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Community Leaders React To Cruz’s Call For Police Patrols Of Muslim Neighborhoods

John Kasich Also Makes Reference To Cruz's Comments During Stop In Wisconsin

Ted Cruz
Republican presidential candidate Ted Cruz. Photo: Gage Skidmore (CC-BY-SA)

Muslims, law enforcement officers and others in Wisconsin are questioning political rhetoric following the Brussels terror attacks — specifically, Republican presidential candidate Sen Ted Cruz’s statement calling for law enforcement to monitor Muslim neighborhoods before they become “radicalized.”

Cruz defended his plan for police to secure Muslim neighborhoods on “CBS This Morning” Wednesday.

“Radical Islamic terrorists, they don’t just murder Christians and Jews. They murder other Muslims as well. We need to fight and defeat radical Islam,” he said.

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Cruz told CBS there’s a difference between Islam and “Islamism” or radical Islam.

Twin Ports Islamic Center President Ibrahim Al-Qudah said Cruz’s comments are divisive and frightening. “It’s making me scared, because I could be a very easy target for someone who’s fed on that rhetoric,” he said.

While radicals exist, Al-Qudah contended true Islam promotes peace — not terror.

Law enforcement officers also questioned the practicality of Cruz’s statement. Superior Police Chief Nick Alexander said the comments sound like profiling, and that it doesn’t make sense for police to focus law enforcement resources simply based on one characteristic of an individual.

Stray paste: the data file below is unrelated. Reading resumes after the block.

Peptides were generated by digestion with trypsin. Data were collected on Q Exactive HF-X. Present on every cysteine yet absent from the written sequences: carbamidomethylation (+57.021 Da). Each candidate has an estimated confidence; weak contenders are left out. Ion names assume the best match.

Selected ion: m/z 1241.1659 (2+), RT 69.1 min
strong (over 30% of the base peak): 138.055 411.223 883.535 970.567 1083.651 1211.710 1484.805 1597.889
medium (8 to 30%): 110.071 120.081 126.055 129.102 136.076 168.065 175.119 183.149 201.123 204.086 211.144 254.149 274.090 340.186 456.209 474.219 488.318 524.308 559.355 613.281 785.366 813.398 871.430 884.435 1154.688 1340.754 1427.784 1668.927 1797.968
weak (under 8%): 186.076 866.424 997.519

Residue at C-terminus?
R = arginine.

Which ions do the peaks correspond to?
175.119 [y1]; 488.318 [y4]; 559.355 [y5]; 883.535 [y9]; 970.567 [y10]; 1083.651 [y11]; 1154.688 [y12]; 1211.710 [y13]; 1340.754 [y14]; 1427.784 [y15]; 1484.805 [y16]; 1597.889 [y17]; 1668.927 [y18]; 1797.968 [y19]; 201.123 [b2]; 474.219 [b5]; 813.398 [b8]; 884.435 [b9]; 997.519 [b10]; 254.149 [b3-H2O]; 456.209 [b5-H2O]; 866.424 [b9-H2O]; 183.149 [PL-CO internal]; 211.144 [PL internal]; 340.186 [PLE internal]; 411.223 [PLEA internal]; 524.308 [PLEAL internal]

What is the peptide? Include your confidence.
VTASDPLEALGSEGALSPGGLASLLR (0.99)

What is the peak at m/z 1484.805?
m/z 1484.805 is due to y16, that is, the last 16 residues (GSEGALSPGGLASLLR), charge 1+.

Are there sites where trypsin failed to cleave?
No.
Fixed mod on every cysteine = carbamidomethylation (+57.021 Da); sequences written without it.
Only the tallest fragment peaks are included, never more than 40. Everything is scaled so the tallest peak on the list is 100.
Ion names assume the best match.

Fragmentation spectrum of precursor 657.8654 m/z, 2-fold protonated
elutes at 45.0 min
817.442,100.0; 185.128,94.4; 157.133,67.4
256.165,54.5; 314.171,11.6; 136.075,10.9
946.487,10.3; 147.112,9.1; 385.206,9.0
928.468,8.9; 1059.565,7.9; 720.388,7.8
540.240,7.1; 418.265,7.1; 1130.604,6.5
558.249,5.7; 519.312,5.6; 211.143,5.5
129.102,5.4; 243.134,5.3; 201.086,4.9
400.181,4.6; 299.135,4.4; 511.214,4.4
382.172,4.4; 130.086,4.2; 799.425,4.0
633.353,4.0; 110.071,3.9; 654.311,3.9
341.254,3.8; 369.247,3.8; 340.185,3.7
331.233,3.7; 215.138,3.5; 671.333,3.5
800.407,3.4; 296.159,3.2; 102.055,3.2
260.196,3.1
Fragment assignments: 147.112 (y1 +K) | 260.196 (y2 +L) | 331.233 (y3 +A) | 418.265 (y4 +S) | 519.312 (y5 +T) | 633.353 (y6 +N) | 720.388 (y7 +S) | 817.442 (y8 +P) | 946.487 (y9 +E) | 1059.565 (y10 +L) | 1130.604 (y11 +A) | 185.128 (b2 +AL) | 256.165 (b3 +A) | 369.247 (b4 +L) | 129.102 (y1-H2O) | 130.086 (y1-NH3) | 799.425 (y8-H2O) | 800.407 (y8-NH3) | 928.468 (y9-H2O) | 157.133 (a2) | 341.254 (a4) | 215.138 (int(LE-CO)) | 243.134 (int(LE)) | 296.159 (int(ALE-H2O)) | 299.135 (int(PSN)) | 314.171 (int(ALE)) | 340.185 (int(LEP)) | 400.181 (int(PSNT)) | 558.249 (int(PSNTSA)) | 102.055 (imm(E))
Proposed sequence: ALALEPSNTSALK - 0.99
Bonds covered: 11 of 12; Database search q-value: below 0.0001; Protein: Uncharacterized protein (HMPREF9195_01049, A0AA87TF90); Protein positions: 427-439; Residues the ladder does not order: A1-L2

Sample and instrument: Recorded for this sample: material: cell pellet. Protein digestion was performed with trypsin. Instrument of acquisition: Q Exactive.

“When you have intelligence that suggests there’s something criminal or something of a nature that needs to be looked at further, then that makes sense,” he said. “But to just generically say we’re going to increase our presence in Muslim neighborhoods and secure them from radicalization — it might actually serve the opposite.”

Alexander said community members may revolt if people feel the government is unjustifiably intruding on their lifestyle.

Ohio Gov. John Kasich also seemingly made reference to Cruz’s proposal while campaigning in Wisconsin on Wednesday. Speaking in Wauwatosa, Kasich urged more collaboration with Muslims to combat international terrorism. He said that’s the message to emphasize after the deadly attacks in Belgium.

“It’s not about patrolling neighborhoods. It’s not about shutting our borders down. It is about having the intelligence worldwide. It is about bringing a coalition together of our Muslim-Arab friends who find the actions of these extremists as abhorrent and as horrible as we do,” he said.

Kasich also said the U.S. should deepen partnerships with NATO, and make sure terrorism task forces in the United States have adequate resources to deal with individual or “lone wolf” extremists.

Cruz was also in Wisconsin Wednesday, campaigning during the run-up to the April 5 primary.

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